What metrics will help you figure out if a certain marketing campaign is working? Using the above example of business objectives, you can effectively track the Twitter coupon use to define how well the campaign did. Anyone that buys using that coupon is a direct result of the campaign. Therefore, in this case, your top metric – i.e. KPI – would be #of coupons used.
How much will this campaign cost me?
The cost of your campaign is, of course, directly decided by what you’ve chosen to do to meet your business objectives. A pay per click (PPC) campaign, for example, could be more expensive than a Twitter campaign. What you spend goes directly into your ROI formula. For example, if your Twitter campaign costs $1000, this goes into your ROI formula as (Gains – $1000)/$1000 = ROI.
What are my baselines?
Recording your baselines, or benchmarks, helps you actively see the returns. Your benchmarks will change, depending on your objectives, how you choose to reach these objectives, and the KPIs. If your campaign will run for a quarter, your benchmarks should span the entire previous quarter before the planned start date of your new campaign.
Measuring for ROI
Now, you have a good campaign start, and a good start to measuring the campaign’s return on investment. However, you have to be careful with calculating the Gains part of the formula. For example, you can’t make a blanket statement that your Twitter coupon campaign provided 50% ROI based on coupon sales alone.
If you’ve set your sales or follow up pages with a Twitter link, there’s a strong possibility that you have followers that have already been customers. If you treated them with respect, they’re probably return customers. In other words, you can’t guarantee those followers aren’t among the ones using the coupon.
In this case, you’d have to narrow down to new accounts created that used the Twitter coupon.
Crunching the numbers
(for example purposes only)
At the end of your four month Twitter coupon campaign, 1,000 people used the Twitter coupon. Excellent. Those 1,000 people translated into $15,000 in gross sales. Even better. However $5,000 of those sales came from established accounts. Your actual, definable gains, then, would be $10,000.
This goes into your ROI formula as ($10000 – $1000)/$1000 = 90% gain in new sales (wouldn’t that be a great statistic to look at on your balance sheet?).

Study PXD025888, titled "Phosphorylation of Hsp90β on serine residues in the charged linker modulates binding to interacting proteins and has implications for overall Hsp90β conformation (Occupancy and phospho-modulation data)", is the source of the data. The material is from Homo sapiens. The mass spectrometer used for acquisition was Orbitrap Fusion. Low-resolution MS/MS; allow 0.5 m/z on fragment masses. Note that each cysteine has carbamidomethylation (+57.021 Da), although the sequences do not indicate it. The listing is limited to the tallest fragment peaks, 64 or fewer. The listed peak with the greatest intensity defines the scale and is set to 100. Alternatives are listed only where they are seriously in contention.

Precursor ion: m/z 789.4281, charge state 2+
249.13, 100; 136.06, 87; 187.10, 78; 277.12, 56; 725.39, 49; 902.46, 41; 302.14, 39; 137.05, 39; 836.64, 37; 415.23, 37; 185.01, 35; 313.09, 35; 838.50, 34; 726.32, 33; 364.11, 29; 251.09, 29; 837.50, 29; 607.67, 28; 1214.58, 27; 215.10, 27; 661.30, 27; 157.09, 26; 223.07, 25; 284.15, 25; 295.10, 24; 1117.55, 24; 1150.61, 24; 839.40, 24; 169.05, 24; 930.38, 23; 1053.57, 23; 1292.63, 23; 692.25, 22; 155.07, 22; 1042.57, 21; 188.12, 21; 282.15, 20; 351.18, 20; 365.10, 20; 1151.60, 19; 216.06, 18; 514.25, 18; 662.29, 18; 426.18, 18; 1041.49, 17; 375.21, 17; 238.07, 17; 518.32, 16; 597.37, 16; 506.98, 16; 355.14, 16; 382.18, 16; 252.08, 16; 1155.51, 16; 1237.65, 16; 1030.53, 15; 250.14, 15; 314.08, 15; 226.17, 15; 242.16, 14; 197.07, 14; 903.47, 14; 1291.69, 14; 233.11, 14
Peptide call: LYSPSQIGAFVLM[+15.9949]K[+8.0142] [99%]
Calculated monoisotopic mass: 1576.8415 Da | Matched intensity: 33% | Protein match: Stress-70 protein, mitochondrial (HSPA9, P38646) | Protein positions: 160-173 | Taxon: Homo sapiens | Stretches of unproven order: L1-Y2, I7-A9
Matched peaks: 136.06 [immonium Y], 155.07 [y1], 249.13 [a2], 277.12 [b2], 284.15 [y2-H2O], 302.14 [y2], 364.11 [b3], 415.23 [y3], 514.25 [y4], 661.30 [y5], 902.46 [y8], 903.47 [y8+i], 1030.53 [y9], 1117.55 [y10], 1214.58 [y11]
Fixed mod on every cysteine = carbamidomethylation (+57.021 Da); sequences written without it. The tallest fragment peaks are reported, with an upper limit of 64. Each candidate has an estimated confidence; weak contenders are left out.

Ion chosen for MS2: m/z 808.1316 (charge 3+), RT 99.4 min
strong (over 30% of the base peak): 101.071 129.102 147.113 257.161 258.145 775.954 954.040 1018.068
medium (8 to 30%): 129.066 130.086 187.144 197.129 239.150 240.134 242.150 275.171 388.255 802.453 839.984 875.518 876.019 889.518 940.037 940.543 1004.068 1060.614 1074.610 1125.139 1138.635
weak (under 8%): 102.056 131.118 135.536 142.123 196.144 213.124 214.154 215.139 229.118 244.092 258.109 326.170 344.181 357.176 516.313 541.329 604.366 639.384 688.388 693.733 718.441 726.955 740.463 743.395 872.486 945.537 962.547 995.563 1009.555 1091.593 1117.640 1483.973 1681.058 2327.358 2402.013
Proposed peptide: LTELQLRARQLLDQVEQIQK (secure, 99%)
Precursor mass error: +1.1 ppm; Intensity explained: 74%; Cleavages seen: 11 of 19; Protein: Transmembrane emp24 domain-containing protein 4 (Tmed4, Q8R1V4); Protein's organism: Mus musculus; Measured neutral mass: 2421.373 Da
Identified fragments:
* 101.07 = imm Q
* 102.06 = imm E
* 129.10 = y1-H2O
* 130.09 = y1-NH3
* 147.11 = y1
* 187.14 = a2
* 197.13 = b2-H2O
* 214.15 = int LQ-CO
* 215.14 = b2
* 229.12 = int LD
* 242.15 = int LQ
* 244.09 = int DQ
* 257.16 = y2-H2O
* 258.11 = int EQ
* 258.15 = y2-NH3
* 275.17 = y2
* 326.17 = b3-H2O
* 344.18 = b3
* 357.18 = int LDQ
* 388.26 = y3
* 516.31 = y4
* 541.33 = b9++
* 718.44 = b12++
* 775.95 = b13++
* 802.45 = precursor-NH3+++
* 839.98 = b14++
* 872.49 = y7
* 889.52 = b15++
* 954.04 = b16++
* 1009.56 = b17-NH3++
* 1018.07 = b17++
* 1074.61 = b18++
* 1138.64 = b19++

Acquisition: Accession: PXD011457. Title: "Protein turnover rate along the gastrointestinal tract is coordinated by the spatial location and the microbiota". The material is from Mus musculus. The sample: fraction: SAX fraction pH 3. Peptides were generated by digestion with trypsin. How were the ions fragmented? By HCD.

When you’re crunching numbers, you may have to do a little bit more than (Gain-Cost)/Cost = ROI to get the real answers. However, remember that you’re not supposed to be looking for numbers that make you feel good. You’re looking for numbers that tell you whether you’re spending your marketing budget wisely.
Managing Your Marketing Campaigns – When Your ROI Sucks
In the midst of all this monitoring, measuring and marking down numbers, take the time to also mark how low your ROI can be before you’re no longer willing to support a marketing campaign the way it is. For example, are you willing to push a campaign that only has 10% returns? How about 6% or 4%?
Once you hit that number, it’s time to assess what to do with the campaign. A total failure, for instance, might point to the wrong venue (i.e. Twitter, when your target market is on Facebook). A low, but visible ROI, however, is a strong candidate for A/B testing.
Dumping money down the drain on useless advertising, marketing or promotional efforts seems to be an obvious pitfall to avoid – but it’s unfortunately one that all too many fall prey to. A/B testing is an excellent way to ensure you’re pointing your marketing dollars precisely in the right direction. A/B Testing methodology on multiple ads, different venues, preferred landing pages, designs, content and other variables (on an isolated basis) also allows you to maximize ROI and put your budget where it belongs.
The Road to Riches
The road to riches is seldom paved with gold. In reality, it’s usually paved with a lot of hard work, sweat, mistakes and (eventually) achievements. It’s important to understand, then, that the above is just a guideline on building strong ROI with every marketing investment you undertake.
When it comes to the ROI of Internet marketing, you also have to be extremely careful with the metrics you choose, and whether those metrics pull in other sources of income. Online marketing revenue has a tendency to blend together.
Having said all that, marketing an online presence is a vital part of your business, even if you run a brick and mortar company. Much like growing a plant from seed to blossom, TLC and careful investments can turn a small business into a successful company. Of course you can contact us, if you have questions.Google+